Following Leonardo

2019 commemorates the 500th anniversary of the death of Leonardo da Vinci and there are many special exhibitions featuring this work. Ever since studying him in school and later at university, I have been fascinated by his work. Being interested not only in painting, but also in invention, drawing, sculpting, architecture, science, music, mathematics, engineering, literature, anatomy, geology, astronomy, botany, writing, history, and cartography, Da Vinci was a polymath or uomo universale. When we prepared our trip to Milan, I knew that seeing the Last Supper would be high on my wish list. Then I read about the special exhibit in the Biblioteca Ambrosiana which would be showing some of his civil engineering studies, which are a part of the Codex Atlanticus. Another must see was added to the list, and then my friend suggested visiting Leonardo’s Vineyard, situated across from the Santa Maria delle Grazie. The Last Supper, Santa Maria delle Grazie and the vineyard are all tied together.

Santa Maria delle Grazie, completed in 1497 is a beautiful church with magnificent paintings on the ceilings. Ludovico Sforza commissioned Leonardo da Vinci to paint a mural on a wall in the refectory of the convent. As payment for the painting of the Last Supper, da Vinci was given a vineyard across the street from the church.

To see the vineyard, one first visits the Casa degli Attelani, a renaissance house. The Attelanis lived there from 1490 until the 17th century, when the house was passed on. In 1919 the engineer and senator Ettore Conti became the owner and proceeded to make several architectural changes. The existing renaissance frescos were kept, although not all in the original spot where they were painted. The result is amazing, though.

During World War II, the area was bombed and not only the vineyard disappeared, but the refectory housing the Last Supper was damaged. Fast forward to the early 2000s. A oenologist  dug around the area in the Attelani garden where he suspected the vineyard to be and sure enough found the old vines. Together with a geneticist, the genes of the grape Malvasia Aromatica were extracted and grafted onto new plants. These plants where then planted where the vineyard once was and carry the green grapes Leonardo once saw growing there. More vines were planted in Piacenza as part of the project and these now produce a small amount of wine which can be bought in the shop.

12 Replies to “Following Leonardo”

  1. Aunt Gail says: Reply

    What a thrilling adventure! It blows my mind that one man could paint those beautiful paintings on ceilings and in such a large format. But then, he was truly a genius. And the story of the vineyard was unbelievable, that they could reproduce the same vines again! Thank you for sharing the so much about Leonardo and for the wonderful photos.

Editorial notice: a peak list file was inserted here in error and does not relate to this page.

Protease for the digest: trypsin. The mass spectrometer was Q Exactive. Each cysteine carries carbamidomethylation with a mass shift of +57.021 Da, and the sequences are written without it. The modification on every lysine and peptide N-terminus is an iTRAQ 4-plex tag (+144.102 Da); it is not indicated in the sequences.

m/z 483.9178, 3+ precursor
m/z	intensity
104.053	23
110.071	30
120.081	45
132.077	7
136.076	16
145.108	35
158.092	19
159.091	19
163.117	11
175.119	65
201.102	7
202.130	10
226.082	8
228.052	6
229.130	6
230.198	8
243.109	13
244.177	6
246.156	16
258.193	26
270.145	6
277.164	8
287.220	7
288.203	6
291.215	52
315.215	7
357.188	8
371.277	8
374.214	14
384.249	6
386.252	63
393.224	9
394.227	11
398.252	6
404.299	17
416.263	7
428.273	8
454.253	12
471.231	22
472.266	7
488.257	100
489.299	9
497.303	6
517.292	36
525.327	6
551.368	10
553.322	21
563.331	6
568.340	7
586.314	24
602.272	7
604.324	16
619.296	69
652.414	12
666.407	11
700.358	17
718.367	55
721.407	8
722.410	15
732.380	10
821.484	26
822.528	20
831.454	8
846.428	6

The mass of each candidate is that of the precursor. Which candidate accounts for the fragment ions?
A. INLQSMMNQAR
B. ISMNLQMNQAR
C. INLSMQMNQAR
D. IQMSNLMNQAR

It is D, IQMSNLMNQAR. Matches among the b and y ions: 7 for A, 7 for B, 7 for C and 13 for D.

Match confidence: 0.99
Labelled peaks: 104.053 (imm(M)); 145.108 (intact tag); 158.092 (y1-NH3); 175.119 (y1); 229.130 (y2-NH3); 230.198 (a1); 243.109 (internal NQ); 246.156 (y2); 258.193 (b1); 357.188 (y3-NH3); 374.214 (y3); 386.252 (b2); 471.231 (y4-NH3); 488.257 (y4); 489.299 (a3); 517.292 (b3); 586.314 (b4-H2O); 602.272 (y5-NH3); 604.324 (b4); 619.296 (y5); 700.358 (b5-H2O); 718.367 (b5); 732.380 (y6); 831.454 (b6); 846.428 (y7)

1. You would have loved all the art.

  2. Meradeth Houston says: Reply

    What fun! Sounds like a fabulous trip and your photos are stunning, as ever 🙂 Makes me deeply want to explore the city!

    1. I’d love to show you around!

  3. Hi Juliana,
    I’m a friend of your Aunt Gail’s, who adores you. I love your blog posts and following your adventures. I am so happy for you to be having so many incredible adventures which your Aunt Gail’s friends enjoy vicariously through you. Have fun!

    Best Wishes Always,

    Leslie Elkan

    1. Thank you so much, Leslie! I’m glad you enjoy my blog.

  4. Gail Touzinsky says: Reply

    My dear Juliana, Thank you for sharing this magnificent trip. I’ve only been to Italy once & certainly did not explore all the treasures created by Leonardo! I’m astounded by his work in your pictures & thanks to you I’ve learned more about this incredible artist!
    Another one of your Aunt Gail’s friends(I’m a Gail also—-sending ❤️ From deep in the heart of Texas!

  5. Art Zendarski says: Reply

    LDV, the true Renaissance man…..master of both the left and right brain.
    I’ve viewed his beautiful artwork and marveled at his numerous scientific studies but I have never heard the story of his vineyard. A very interesting story. Thank you for sharing!

    Great blog,

    Art Zendarski

    1. Thank you! Da Vinci didn’t care much for money but being from Tuscany, he loved his grapes. It was the perfect payment.

  6. What a fantastic journey through Da Vinci’s world. Great photos, great art, and great story. Sounds like you had a wonderful day.

  7. Linda Thompson Lynn says: Reply

    I would love to receive your blog. Your Aunt Gail is my best friend. We’ve been dear friends since we were about 10 years old. Absolutely love your photos and the history you explained. Thank you. Linda

    1. Thank you! I’ll add you to the mailing list.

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